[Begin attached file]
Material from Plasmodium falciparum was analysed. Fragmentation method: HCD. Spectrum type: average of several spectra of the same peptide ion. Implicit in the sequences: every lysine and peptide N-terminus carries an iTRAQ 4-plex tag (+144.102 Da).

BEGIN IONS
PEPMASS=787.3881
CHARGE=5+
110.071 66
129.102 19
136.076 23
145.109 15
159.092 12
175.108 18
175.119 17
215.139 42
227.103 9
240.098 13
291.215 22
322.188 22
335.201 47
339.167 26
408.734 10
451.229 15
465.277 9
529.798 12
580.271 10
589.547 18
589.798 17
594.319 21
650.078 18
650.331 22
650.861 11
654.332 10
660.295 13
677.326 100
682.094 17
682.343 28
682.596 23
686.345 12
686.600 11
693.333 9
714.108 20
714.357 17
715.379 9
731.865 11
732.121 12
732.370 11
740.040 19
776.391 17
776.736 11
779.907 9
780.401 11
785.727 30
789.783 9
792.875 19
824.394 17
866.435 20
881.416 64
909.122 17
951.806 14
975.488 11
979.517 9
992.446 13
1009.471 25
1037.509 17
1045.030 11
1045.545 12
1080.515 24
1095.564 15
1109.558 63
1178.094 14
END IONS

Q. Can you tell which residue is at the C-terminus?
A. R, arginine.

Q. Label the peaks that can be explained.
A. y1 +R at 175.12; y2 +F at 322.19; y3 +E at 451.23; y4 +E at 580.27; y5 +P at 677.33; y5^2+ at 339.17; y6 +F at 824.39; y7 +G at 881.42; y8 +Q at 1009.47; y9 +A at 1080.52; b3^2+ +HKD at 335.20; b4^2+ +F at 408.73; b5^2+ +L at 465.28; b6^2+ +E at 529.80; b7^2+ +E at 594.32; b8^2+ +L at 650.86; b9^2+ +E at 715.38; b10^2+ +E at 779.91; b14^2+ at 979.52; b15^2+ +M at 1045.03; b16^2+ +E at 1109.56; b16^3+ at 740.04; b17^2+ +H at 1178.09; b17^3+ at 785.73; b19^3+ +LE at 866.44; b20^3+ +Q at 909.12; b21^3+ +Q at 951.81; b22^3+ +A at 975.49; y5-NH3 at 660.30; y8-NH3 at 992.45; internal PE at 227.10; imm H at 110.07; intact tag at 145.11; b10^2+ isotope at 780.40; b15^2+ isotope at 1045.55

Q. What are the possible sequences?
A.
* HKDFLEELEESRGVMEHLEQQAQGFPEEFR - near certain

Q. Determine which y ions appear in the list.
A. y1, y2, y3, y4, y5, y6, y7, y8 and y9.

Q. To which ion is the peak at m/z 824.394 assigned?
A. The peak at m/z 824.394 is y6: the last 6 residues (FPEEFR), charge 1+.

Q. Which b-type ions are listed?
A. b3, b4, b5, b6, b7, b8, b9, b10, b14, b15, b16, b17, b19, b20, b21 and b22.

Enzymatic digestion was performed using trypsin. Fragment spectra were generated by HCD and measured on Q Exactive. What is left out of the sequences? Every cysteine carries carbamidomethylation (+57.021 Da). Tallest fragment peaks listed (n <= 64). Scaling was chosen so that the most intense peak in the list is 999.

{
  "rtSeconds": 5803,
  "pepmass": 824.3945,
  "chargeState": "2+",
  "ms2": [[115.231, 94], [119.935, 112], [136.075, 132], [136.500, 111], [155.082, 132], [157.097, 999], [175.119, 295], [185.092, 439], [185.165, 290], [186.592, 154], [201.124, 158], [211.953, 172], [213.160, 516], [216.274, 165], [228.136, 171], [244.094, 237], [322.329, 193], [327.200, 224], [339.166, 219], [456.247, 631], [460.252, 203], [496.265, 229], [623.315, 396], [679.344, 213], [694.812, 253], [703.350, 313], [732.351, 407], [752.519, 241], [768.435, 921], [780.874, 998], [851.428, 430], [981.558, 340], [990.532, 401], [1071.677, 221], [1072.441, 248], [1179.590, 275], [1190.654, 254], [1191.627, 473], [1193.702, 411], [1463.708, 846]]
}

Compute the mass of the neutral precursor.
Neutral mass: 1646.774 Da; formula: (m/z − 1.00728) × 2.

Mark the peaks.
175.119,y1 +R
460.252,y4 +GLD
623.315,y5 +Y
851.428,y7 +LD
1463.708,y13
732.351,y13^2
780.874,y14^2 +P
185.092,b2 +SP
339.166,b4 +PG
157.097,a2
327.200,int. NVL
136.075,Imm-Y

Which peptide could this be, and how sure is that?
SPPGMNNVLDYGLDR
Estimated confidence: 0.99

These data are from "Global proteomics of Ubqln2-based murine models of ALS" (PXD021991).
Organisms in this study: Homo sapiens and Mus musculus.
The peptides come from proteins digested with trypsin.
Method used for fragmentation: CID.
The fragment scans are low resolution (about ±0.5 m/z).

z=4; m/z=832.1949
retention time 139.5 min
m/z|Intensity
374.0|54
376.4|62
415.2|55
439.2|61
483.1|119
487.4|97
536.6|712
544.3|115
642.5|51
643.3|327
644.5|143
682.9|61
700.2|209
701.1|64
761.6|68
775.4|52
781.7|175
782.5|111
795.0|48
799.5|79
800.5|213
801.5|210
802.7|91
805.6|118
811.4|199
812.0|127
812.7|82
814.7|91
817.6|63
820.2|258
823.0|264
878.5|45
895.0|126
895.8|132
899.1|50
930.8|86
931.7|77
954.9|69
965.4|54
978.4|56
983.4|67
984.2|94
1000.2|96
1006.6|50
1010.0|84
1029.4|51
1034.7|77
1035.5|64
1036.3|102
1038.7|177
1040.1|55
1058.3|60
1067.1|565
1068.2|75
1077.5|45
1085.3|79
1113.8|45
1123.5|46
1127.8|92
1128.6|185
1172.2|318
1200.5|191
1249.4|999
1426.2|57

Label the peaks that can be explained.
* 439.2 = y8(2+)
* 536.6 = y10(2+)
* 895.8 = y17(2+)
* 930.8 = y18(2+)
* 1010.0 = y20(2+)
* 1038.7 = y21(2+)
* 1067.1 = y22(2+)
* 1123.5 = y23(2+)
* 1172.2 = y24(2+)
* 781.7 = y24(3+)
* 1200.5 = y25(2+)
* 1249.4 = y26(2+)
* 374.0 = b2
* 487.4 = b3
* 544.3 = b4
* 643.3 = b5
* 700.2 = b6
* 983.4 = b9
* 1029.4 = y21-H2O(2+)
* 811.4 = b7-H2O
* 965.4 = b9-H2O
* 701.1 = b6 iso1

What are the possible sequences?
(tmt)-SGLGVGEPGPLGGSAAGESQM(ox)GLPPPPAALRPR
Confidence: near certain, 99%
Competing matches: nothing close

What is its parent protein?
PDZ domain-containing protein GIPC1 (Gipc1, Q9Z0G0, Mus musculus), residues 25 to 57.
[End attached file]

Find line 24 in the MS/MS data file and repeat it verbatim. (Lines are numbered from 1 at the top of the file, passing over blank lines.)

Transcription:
589.547 18